The level of volcanic activity has not changed much during this period, and is the lowest since the present phase of activity started on 03 April. There have been a number of small rockfall events and small ash clouds, none of them as large as those seen on 28 April.
The seismicity is now dominated by short periods of broadband tremor and moderate-sized long-period earthquakes. The duration of the tremor is often less than one hour long, The long period events are located beneath the crater at uncertain depths. In general, the level of activity is similar to yesterdays.
The eastern EDM triangle and a number of GPS lines were measured today. The results of these are not yet available. The height to the top of the dome was measured as 2940 ft. This is 100 ft higher than the last measurement on 19 April.
Visual observations were possible during the afternoon, both from the ground and from the helicopter. The rockfalls are still occurring on the northeastern flank of the dome, with a smaller number on the southwestern flank. The level of steam production was generally high. The shape of the dome does not seem to have changed much over the last 24 hours. There are no new spines.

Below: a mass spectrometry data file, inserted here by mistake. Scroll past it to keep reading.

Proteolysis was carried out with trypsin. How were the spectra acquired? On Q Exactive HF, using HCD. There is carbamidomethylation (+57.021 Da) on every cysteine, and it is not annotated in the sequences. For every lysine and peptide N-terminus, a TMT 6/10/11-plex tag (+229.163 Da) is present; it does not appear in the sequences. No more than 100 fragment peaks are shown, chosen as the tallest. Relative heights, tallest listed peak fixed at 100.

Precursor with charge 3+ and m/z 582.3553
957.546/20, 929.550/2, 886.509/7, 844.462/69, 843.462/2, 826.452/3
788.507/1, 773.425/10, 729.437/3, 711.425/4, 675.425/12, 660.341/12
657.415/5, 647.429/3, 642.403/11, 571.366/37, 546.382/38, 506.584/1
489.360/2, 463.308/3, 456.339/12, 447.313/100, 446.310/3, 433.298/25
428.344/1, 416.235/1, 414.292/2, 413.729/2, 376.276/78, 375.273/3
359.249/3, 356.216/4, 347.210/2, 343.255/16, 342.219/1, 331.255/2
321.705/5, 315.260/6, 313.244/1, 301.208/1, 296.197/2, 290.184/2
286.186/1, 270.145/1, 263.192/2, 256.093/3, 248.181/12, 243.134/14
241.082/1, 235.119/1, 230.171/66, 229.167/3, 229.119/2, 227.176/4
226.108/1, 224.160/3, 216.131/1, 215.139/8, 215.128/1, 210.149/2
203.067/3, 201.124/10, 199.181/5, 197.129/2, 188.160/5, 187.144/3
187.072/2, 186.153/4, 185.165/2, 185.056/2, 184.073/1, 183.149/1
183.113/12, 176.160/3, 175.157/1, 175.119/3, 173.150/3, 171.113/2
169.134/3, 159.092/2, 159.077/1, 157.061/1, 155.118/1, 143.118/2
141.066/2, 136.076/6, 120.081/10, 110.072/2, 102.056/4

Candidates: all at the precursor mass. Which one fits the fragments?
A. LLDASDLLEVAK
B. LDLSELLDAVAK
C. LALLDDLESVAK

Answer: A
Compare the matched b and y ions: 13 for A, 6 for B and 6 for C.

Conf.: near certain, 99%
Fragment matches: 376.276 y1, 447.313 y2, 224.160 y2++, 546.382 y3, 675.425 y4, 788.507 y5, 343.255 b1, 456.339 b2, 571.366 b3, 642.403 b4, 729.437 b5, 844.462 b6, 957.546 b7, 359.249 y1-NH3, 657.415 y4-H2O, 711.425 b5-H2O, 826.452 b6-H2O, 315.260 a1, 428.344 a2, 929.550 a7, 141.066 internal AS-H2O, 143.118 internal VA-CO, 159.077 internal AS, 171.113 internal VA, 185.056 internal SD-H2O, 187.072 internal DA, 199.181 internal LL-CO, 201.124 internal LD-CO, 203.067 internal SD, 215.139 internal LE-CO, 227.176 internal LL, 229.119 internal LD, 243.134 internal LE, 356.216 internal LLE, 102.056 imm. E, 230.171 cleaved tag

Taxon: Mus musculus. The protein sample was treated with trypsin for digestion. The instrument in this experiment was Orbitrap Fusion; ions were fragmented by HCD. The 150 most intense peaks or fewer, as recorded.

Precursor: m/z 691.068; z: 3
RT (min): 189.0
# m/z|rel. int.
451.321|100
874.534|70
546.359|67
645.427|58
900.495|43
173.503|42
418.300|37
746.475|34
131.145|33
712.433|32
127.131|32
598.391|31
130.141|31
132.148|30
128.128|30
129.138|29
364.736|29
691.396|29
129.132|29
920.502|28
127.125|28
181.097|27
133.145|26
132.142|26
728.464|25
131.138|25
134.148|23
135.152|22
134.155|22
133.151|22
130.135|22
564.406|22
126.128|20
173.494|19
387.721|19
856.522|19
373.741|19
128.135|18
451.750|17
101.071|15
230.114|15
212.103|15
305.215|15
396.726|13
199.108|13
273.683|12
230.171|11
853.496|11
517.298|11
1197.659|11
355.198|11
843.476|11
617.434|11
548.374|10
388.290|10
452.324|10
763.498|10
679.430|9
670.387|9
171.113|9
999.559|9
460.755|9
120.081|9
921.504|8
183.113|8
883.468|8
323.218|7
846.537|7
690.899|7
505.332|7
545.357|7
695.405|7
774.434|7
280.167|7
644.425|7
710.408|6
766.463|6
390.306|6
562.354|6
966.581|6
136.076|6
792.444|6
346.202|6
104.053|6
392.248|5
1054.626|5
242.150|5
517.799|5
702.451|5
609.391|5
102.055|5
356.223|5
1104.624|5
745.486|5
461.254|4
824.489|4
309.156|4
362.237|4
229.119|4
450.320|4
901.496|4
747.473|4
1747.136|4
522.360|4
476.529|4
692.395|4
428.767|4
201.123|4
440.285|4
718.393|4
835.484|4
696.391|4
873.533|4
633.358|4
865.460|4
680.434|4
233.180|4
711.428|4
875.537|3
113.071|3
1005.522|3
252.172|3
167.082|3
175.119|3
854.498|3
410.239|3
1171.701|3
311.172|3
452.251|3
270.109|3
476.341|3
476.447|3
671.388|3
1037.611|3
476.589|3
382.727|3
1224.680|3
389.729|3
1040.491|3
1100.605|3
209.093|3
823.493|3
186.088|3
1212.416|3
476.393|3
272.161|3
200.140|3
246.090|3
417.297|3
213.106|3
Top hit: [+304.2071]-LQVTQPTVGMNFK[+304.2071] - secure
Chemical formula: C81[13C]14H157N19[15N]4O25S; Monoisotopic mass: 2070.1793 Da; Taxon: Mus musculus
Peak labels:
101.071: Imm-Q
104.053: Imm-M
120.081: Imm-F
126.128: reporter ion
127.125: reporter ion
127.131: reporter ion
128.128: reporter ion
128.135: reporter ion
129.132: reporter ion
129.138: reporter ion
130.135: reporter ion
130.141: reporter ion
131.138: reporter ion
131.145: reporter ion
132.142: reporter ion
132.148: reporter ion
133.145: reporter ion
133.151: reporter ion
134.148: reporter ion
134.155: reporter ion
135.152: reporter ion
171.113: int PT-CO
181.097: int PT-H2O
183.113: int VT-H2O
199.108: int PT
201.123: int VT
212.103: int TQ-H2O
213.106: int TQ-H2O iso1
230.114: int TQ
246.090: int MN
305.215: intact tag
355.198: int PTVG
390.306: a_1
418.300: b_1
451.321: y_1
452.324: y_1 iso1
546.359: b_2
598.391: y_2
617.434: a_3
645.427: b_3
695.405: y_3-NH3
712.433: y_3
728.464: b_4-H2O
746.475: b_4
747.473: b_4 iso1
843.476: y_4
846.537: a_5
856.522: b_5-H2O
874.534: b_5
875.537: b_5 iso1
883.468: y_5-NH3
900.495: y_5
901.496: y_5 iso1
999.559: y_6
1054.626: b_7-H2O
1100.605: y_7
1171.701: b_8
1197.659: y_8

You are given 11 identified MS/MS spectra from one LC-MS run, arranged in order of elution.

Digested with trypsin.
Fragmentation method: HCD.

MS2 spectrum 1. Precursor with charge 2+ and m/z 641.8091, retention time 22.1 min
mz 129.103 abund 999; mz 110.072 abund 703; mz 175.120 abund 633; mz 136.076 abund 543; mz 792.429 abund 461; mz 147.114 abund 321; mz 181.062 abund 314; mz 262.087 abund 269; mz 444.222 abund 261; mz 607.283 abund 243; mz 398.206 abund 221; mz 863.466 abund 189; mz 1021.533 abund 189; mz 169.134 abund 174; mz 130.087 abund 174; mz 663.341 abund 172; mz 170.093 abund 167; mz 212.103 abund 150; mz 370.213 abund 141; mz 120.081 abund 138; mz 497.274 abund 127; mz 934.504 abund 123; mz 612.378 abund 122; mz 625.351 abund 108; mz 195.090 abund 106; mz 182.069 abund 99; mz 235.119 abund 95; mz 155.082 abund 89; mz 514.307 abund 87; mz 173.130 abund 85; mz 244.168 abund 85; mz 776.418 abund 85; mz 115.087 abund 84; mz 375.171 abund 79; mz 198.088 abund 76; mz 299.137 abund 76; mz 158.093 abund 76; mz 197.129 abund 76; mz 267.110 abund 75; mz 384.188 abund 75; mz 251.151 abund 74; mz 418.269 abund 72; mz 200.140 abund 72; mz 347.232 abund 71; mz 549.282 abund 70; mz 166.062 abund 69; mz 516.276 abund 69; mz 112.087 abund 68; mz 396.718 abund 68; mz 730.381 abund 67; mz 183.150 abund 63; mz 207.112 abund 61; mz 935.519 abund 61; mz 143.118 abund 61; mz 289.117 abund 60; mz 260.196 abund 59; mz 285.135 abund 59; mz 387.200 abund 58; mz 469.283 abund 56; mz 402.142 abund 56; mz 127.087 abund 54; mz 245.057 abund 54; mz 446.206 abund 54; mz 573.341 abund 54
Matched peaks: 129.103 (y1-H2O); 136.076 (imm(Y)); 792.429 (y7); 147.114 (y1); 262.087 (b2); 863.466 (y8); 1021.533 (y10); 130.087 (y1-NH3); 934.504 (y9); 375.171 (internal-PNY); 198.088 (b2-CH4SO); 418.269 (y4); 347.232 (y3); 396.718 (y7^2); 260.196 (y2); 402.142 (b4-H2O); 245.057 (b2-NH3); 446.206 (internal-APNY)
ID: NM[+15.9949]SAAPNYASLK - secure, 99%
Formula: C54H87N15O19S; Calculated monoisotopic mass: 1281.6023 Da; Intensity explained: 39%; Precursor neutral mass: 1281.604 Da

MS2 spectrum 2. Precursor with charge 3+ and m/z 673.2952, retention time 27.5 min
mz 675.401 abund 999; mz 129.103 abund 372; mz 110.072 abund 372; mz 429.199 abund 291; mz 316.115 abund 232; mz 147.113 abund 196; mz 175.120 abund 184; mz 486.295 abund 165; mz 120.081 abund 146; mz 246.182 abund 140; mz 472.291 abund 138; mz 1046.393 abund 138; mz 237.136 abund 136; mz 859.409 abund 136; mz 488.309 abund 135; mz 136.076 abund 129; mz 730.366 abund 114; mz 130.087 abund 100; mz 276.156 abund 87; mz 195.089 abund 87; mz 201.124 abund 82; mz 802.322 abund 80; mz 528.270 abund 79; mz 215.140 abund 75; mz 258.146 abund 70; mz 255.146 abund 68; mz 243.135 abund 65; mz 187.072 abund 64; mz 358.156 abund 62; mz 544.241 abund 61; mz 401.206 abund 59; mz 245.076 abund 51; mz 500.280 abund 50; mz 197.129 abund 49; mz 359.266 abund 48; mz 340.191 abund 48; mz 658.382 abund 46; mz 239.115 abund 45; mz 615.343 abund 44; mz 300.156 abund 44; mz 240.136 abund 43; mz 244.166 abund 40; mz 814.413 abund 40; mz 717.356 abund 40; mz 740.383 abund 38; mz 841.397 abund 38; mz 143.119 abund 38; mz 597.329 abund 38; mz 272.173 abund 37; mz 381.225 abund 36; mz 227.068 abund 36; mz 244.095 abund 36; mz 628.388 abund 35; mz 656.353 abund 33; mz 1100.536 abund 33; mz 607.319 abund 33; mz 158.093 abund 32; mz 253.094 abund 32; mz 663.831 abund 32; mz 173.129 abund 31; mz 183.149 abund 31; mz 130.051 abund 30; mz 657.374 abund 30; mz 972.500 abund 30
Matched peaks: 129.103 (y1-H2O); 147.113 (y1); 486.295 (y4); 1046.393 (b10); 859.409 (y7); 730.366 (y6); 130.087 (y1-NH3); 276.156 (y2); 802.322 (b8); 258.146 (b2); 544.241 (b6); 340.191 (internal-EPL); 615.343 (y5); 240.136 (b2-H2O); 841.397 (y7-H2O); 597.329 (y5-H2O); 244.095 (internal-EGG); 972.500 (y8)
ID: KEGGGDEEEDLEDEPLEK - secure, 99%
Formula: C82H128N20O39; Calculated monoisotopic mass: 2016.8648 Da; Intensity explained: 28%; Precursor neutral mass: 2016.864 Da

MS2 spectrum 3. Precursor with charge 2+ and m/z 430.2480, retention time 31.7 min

Initial processing of the COSPEC results confirms that the SO2 production is very low, at between 75 and 150 tonnes per day.
A number of gravity measurements were made today, using a gravimeter brought by the COSPEC team. These measurements will be used as a reference for future, repeated gravity measurements. These can be used to monitor density changes in the magma chamber beneath the volcano.
The volcano still remains in a highly dangerous state, and the scientists urge that visits to the evacuated zone are kept to a minimum. The Tar River, Long Ground and Whites areas are extremely dangerous and should not be entered under any circumstances.